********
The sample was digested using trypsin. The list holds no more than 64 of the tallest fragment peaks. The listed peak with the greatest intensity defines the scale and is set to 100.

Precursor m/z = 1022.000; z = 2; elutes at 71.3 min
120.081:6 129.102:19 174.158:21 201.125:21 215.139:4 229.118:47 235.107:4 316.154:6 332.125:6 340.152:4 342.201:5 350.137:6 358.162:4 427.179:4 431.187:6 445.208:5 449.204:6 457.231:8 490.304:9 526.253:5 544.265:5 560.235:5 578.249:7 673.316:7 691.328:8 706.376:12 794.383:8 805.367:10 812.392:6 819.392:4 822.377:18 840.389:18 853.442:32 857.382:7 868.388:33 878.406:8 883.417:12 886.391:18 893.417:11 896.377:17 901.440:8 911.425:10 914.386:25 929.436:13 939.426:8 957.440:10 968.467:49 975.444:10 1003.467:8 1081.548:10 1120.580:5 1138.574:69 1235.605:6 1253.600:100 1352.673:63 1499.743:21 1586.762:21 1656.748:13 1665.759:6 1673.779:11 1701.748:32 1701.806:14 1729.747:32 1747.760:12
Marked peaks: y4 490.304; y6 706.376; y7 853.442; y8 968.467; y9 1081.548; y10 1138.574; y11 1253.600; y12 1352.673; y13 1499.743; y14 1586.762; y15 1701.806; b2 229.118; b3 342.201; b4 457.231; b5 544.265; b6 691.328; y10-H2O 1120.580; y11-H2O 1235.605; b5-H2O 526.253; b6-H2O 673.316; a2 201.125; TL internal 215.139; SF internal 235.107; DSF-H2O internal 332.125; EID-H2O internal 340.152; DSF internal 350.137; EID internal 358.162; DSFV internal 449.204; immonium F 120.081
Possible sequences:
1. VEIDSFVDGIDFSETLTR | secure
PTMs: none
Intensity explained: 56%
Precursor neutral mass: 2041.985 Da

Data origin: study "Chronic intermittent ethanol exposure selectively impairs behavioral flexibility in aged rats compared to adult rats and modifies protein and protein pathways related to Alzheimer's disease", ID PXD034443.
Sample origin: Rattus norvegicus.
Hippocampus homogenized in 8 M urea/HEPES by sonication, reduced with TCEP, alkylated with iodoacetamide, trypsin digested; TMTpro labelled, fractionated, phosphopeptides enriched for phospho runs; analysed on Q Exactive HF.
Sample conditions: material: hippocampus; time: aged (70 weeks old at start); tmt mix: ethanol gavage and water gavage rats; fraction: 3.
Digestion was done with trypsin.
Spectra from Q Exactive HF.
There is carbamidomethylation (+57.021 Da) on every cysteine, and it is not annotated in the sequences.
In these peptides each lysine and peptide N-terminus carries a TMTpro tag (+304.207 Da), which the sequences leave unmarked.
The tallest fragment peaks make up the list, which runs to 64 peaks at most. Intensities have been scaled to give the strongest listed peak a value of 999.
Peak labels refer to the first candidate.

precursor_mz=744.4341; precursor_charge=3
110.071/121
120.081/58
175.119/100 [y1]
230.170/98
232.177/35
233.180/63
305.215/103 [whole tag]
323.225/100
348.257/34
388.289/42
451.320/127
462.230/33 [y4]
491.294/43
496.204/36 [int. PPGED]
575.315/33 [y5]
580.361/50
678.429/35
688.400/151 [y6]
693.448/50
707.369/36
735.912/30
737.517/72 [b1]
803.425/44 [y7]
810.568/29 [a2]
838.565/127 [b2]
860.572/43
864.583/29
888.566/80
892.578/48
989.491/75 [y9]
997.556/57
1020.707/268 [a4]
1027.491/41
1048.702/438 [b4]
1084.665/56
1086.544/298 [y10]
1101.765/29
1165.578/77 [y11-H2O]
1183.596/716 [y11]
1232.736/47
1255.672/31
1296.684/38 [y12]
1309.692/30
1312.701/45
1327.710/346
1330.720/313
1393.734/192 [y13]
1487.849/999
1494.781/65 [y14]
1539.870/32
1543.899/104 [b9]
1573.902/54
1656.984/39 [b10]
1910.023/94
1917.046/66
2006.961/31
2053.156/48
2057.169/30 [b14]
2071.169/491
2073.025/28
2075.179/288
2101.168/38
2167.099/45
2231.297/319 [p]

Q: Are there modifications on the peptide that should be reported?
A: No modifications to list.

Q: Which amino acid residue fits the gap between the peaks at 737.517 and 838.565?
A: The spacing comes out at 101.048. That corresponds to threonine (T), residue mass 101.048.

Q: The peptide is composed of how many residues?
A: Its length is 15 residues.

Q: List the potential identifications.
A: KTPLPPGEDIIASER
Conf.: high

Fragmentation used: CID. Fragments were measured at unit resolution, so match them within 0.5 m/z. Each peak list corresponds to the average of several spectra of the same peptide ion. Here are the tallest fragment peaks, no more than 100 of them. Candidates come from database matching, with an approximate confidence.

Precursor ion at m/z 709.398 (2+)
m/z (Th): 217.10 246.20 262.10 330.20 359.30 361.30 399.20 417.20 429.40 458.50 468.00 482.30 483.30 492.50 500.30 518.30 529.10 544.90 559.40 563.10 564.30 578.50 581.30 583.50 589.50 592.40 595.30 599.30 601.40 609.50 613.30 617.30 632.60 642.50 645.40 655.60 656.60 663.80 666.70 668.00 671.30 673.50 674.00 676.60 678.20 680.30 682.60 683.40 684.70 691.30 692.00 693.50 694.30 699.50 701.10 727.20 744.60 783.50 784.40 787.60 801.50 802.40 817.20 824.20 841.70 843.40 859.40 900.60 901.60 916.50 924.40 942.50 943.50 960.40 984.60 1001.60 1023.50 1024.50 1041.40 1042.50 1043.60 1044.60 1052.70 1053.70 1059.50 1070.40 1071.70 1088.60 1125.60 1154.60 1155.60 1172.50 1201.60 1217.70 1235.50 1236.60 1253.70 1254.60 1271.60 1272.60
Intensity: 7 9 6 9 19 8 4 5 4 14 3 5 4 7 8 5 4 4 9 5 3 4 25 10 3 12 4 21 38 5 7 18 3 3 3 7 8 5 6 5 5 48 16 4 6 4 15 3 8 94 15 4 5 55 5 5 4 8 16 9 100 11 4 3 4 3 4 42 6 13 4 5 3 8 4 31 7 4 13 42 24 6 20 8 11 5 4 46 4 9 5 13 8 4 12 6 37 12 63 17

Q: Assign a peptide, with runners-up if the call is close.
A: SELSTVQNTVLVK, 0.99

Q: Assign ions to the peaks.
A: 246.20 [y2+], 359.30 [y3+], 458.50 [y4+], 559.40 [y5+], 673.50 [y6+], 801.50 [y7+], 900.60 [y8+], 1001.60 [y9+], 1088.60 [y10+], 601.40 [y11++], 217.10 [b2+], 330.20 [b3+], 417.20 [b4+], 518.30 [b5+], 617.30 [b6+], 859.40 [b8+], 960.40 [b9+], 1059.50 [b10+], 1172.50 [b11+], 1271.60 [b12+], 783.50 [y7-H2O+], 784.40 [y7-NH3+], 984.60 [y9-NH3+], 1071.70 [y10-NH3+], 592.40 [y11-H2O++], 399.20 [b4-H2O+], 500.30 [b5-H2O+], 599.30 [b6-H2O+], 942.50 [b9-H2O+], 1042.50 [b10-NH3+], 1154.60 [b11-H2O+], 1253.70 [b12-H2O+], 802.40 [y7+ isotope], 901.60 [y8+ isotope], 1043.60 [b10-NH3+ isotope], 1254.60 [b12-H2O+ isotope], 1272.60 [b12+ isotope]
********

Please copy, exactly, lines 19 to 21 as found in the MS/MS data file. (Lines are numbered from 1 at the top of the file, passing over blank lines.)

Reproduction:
Peak labels refer to the first candidate.

precursor_mz=744.4341; precursor_charge=3
110.071/121